Leo Varadkar, An tAire Iompair, Turasóireachta agus Spóirt ag caint faoi "The Gathering 2013" agus an tseachtain a chaith sé linn i nGleann Cholm Cille.'The John Murray Show', RTÉ Radio 1 (28 Lúnasa 2012)

“Visit Oideas Gael, one of the hidden gems of Donegal’s Gaeltacht area and leave with Irish language phrases that will connect you with the people you meet on your wild Atlantic Way journey. Oideas Gael has attracted hundreds of participants annually to its highly acclaimed language courses and cultural programmes. Irish people, drawn from all backgrounds, constitute up to half of those attending, while the remainder travel, especially from numerous other parts of the world, to attend.”50 Secrets of the Wild Atlantic Way, Fáilte Éireann (Iúil 2013)

“You know you’ve been studying Irish too long when your idea of a dream vacation changes from two weeks at Club Med to two weeks at Oideas Gael...”'Holiday in the Glen: A Fortnight at Oideas Gael', Bitesize Irish Gaelic (1 Meán Fómhair 2012)

Daniel O'Donnell i mbosca na faoistine ar Bharrscéalta'Barrscéalta', RTÉ Raidió na Gaeltachta (13 Lúnasa 2012)

“An bhfuil Gaeilge agat? Would you like to learn some Irish and more about the Irish culture while visiting Ireland? Then a summer course at Oideas Gael in Glencolmcille, County Donegal, might be the place to start.”Jayne Traendly, 'Let's Go / Best Bets for the April 30 edition', Stars and Stripes (30 Aibreán 2009)

“A quixotic pursuit in a remote corner of Donegal. Just what prompted me to devote a week-almost 50 rigorous hours of class time-to the study of the Irish language at the Oideas Gael summer school in Glencolmcille, Donegal, I cannot fully explain...”Zane Berkins, 'Coming to Grips with Gaelic', The New York Times (3 Meán Fómhair 1989)

“Irish Language School Superb Cultural Experience”Jane Kinnegal, Celtic Connection, Vancouver B.C. (Bealtaine 1998)

'The Irish Language: An Overview and Guide' by Darerca Ní Chartúir is a book that provides a wealth of information to all those interested in the language. And its appendix contains a story written for the book by an American who attended a summer course at Oideas Gael. The story gives a vibrant description of his experiences at the school.“Irish Language School Superb Cultural Experience” — (January 2002, Avena Press)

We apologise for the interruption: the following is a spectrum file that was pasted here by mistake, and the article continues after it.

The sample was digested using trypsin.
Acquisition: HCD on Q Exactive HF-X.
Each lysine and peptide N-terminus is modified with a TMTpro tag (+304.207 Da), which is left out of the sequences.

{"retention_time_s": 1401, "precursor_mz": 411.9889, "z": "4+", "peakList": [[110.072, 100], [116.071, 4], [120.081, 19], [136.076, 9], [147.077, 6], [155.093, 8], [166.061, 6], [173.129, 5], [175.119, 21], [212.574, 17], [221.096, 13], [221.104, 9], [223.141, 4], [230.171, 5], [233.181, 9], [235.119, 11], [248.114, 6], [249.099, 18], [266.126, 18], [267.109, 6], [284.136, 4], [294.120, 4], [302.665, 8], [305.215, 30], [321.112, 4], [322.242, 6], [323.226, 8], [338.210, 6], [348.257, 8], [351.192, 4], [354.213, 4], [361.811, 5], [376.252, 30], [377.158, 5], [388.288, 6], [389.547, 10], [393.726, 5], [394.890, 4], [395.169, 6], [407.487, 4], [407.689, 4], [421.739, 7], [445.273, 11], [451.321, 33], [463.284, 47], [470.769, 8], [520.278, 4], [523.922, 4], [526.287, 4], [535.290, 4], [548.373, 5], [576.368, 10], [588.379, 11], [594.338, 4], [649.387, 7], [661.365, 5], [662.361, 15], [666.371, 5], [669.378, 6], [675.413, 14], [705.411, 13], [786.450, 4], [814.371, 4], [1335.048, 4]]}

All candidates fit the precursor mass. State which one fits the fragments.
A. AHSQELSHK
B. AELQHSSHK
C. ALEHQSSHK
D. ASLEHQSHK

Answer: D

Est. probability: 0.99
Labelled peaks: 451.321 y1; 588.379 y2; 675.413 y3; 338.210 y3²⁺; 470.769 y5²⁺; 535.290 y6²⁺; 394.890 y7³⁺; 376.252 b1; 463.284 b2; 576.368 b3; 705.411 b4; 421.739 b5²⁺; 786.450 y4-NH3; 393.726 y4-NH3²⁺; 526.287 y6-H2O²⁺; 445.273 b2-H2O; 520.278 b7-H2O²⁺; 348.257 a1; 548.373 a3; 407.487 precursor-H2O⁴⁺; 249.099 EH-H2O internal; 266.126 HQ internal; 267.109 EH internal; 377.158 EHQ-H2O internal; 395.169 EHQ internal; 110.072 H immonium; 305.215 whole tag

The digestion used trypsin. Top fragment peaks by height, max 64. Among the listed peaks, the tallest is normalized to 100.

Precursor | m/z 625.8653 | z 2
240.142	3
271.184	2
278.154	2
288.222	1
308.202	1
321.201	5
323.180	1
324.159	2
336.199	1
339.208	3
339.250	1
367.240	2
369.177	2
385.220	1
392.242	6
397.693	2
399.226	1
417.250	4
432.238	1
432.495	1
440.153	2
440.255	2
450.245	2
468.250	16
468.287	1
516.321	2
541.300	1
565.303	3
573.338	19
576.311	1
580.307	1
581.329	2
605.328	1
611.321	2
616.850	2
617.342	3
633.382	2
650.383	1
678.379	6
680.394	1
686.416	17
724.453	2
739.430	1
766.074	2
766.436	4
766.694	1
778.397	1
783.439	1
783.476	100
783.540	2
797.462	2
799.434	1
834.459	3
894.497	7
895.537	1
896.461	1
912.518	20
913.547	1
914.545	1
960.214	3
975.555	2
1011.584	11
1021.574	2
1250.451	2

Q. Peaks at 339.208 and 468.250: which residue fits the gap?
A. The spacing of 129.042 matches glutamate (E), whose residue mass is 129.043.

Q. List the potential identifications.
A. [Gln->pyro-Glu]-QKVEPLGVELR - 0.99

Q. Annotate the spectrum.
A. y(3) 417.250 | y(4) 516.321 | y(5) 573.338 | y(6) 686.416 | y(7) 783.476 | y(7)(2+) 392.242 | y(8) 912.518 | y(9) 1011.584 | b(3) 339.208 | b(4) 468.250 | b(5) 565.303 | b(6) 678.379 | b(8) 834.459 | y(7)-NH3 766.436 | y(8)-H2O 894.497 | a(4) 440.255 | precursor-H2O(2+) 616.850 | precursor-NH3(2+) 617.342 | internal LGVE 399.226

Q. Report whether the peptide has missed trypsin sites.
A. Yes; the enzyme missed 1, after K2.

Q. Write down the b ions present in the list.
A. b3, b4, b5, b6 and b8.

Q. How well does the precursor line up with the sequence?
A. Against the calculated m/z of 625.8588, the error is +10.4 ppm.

“An increasing number of Protestants are showing an interest in the Irish language, a language that they regard as being part of their own heritage... Says Liam. Peoples' reasons for learning Irish are as varied as the people who come to us... During the summer, Gleann Cholm Cille takes on a truly international flavour, with people from countries like America, Germany, Austria, France and Japan... A little taste of heaven.” — Ian Malcolm, 'A tradition that's hard to keep down', Newsletter, Belfast (July 22, 1996)

“Oideas Gael is proud of the advanced techniques used by the teachers on its courses and many of the Irish language teachers, based in Britain, have spent a week or two in Glencolmcille to see how they do things there. Liam Ó Cuinneagáin said to me, "It was tremendous to see the level of interest that exists in England. People who learn the language there, despite the difficulties involved, are an example to the people of Ireland.” — 'Sharing a Learning Experience', The Irish Post, London (12 May, 1990)

“Lá grianmhar eile... deas te arís, dochreidte, seo é Gleann Cholm Cille in Aibreán; bíonn sé grianmhar lá i ndiaidh lae...” — Steve Mc Greil, 'Ar son na cúise — ag foghlaim Gaeilge i nGleann Cholm Cille', Lá, Béal Feirste (29 Aibreán 1993)

“Over in the corner of the pub I saw a stocky local lad, sunk low on a stool, nursing his pint. He was the epitome of Irish reserve, hiding his blunt face from the crowd, as his fellow men and women crowed, "C' mon Jimmy, give us a song". After a few minutes of gentle coercion, Jimmy slowly drained his beer, stood up and began singing The Ballad of Glencolmcille, his throaty treble crooning a Gaelic love song to his birthplace.” — John McMillan, 'The Lost Language of the Celts', The Globe and Mail, Toronto ( August 8, 1998)